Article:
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I have a question that is not clear to me, and I have not been able to answer it from a test I had.

This is the question

Let's look at the language $L_\mathrm{reject} = ${ $\left \langle M,w \right \rangle$ | When $M$ is activated on the input $w$, the machine $M$ reach to reject state }

We will mark our input length: $|\left \langle M,w \right \rangle| = n$. Determine which of the claims is correct:

  1. The language is not in $\mathsf{NPH}$ or $\mathsf{CoNPH}$.
  2. The language is in $\mathsf{NP}$ but not in $\mathsf{NPC}$.
  3. The language is in $\mathsf{P}$
  4. The language belongs to $\mathsf{NPH}$.
  5. None of the above claims are true.

I think the language should be CoNPH, or CoNPC because the language is in a reject state every time, and this is what is tested in CoNPC if it is possible to build an algorithm that returns a failure.

  1. I think this is not true, in my opinion, the language should be in CoNPC because the machine always gets into a reject state, which is always a failure.

  2. I do not think it is in NP, because it is not possible to write a non-deterministic algorithm that will say yes

  3. If it's not in NP then surely it's not in P

  4. I think the language belongs to CoNPH, because there is a machine that leads to a reject state, so there is a guessing algorithm, which checks when the language is not accepted - that it is related to CoNPH and not NPH.

  5. I will probably choose this one because I could not find an answer that leads to CoNPC or CoNPH

I can not understand, what it means to have a machine $M$ that gets a word $w$, and then straight goes to reject mode. What does it say about the language it belongs to.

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Saying that a "language reaches the state of reject" is meaningless. Languages don't have states. Turing machines and automatons do.

That said, your language is undecidable. Given $\langle M,w \rangle$ you can compute the pair $\langle M',w \rangle$ where $M'$ behaves exactly as $M$ except for the following: every transition that halts the machine and accepts is replaced with a transition that halts the machine and rejects.

Then $\langle M', w \rangle \in L_{\text{reject}}$ if and only if $M$ halts on input $w$. Therefore if $L_{\text{reject}}$ were decidable so would be the halting problem.

As a consequence $L_{\text{reject}}$ is not in $NP$ nor in Co-$NP$ (which only contain decidable problems). This means that 2 is false, and 3 is false (since $P \subseteq NP$).

We can actually build a Karp reduction $f(\cdot)$ from a NP-Hard problem to $L_{\text{reject}}$. Consider for example an instance $\phi$ of $3$-SAT. Construct a Turing Machine $T$ that expects (a suitable encoding of) $w$ of $\phi$ as input and then tries all possible variable assignments. If a satisfying assignment is found then $T$ rejects. Otherwise $T$ enters in an infinite loop. Choose $f(\phi) = \langle T, w \rangle$ and notice that $f$ can be computed in polynomial-time w.r.t. the encoding of $\phi$ (in particular $T$ can be fixed once for all). Then $\phi \in 3\text{-SAT} \iff f(\phi) \in L_{\text{reject}}$. This shows that $L_{\text{reject}}$ is NP-hard, 4 is true, 1 is false, and 5 is false.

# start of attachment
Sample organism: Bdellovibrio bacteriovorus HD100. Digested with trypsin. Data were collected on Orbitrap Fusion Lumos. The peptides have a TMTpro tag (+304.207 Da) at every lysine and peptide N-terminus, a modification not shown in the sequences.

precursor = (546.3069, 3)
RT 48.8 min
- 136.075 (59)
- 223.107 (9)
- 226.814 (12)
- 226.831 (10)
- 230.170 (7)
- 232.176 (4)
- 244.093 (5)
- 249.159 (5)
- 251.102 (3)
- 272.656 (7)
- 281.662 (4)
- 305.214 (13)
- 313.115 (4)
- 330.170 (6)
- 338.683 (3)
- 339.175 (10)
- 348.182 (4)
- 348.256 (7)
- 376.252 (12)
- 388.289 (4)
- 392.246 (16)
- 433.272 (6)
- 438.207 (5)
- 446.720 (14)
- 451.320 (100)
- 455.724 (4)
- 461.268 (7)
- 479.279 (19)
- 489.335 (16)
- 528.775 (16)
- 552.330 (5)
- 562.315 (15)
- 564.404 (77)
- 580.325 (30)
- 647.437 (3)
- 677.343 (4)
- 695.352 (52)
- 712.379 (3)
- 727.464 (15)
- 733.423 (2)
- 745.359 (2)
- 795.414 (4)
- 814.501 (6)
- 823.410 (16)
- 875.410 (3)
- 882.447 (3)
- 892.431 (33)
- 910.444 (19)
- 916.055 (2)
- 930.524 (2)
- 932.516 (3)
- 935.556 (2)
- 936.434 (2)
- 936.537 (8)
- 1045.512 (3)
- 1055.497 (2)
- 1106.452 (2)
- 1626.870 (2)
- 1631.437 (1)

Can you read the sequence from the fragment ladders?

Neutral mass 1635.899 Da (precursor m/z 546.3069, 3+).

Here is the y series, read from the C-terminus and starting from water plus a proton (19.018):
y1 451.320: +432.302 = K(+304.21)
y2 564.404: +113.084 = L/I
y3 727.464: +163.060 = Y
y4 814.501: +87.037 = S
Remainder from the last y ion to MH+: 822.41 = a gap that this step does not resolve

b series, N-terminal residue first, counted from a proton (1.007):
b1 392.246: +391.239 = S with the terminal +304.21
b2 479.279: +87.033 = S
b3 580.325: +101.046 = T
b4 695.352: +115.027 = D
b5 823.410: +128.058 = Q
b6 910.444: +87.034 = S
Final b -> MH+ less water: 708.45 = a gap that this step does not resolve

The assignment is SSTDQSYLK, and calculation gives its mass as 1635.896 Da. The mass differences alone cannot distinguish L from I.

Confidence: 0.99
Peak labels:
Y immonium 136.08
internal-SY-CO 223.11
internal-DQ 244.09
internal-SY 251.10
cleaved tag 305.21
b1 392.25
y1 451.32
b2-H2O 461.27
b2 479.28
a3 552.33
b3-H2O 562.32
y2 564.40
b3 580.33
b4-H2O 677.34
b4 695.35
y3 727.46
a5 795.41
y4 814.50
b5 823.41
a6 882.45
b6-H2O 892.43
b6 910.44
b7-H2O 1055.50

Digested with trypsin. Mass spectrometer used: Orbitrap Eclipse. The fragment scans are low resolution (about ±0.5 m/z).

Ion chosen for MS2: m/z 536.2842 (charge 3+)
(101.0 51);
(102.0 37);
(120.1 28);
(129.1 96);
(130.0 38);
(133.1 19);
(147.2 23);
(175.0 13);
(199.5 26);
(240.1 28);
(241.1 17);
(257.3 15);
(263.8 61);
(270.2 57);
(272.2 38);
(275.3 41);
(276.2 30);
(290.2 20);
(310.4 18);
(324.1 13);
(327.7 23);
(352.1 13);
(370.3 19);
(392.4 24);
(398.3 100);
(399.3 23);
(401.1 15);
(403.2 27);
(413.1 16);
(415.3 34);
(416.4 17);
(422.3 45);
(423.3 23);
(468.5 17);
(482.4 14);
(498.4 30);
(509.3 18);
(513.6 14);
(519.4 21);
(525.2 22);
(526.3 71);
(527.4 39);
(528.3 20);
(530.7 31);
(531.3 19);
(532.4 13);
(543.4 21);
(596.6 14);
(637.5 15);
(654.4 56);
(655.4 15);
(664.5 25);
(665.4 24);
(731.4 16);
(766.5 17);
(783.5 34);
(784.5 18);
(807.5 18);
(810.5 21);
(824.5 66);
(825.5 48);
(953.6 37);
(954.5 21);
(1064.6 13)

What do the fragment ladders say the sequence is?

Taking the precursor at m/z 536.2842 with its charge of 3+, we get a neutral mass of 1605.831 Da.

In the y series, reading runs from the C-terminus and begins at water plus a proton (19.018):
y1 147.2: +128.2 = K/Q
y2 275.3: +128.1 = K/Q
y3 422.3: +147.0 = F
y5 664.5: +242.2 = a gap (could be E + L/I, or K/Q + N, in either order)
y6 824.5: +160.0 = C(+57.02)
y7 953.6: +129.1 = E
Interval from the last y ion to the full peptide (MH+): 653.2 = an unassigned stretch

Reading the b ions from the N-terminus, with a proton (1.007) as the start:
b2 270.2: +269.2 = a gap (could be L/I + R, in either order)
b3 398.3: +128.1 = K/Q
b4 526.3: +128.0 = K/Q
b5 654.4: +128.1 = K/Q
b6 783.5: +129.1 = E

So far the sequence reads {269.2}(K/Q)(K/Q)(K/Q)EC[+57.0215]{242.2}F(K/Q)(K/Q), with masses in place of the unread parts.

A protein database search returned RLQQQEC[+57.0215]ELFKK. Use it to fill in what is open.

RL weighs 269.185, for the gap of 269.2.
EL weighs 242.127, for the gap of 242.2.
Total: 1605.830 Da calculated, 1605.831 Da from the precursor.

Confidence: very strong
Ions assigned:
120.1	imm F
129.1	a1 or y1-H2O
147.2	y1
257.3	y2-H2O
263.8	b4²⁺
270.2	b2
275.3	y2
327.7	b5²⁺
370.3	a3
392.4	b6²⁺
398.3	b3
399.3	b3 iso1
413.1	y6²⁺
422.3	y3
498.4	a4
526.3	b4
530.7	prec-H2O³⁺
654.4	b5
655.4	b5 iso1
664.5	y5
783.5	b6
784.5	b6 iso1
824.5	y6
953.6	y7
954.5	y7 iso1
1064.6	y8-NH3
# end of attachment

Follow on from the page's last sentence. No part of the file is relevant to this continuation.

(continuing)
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  • $\begingroup$ Thanks for the help, 2 things are not clear to me: why do you actually need $ M' $, why did you need to change $ M $? I do not see how this affects the solution. And why $NPH ⊂ NP$ it should not be the opposite? after all NPH is a harder class than NP, and NP is contained in NPH , $NP ⊂ NPH$ $\endgroup$ Jul 22 at 18:01
  • $\begingroup$ Please see the edited answer. I need to modify $M$ to handle the case in which $M$ halts and accepts on input $w$. When that happens $\langle M, w \rangle$ is a "yes" instance of the halting problem but a "no" instance of $L_{\text{reject}}$. However $\langle M, w \rangle$ is a "yes" instance of the halting problem iff $\langle M', w \rangle$ is a "yes" instance of $L_{\text{reject}}$. $\endgroup$
    – Steven
    Jul 22 at 18:12
  • $\begingroup$ Thanks, how can I do reduction from 3 sat to $L_reject$, if $L_reject$ can get into an infinite loop, why is it not a halting problem? halting problem is in the RE class? $\endgroup$ Jul 22 at 19:03
  • $\begingroup$ The only requirement for a Karp reducution $f$ from $A$ to $B$ is being computable in polynomial time and satisfying $x\in A\iff f(x)\in B$, so that's a valid Karp reduction. Although it's a bit weird to reduce to an undecidable problem, formally you can do it. $L_{\text{reject}}$ is not the language of the halting problem because the answer to an instance of the halting problem is "yes" iff the input Turing machine halts (you don't care whether it accepts or rejects). In $L_{\text{reject}}$ it must reject. However, they are related as my answer shows. Yes, the halting problem is in RE. $\endgroup$
    – Steven
    Jul 22 at 19:23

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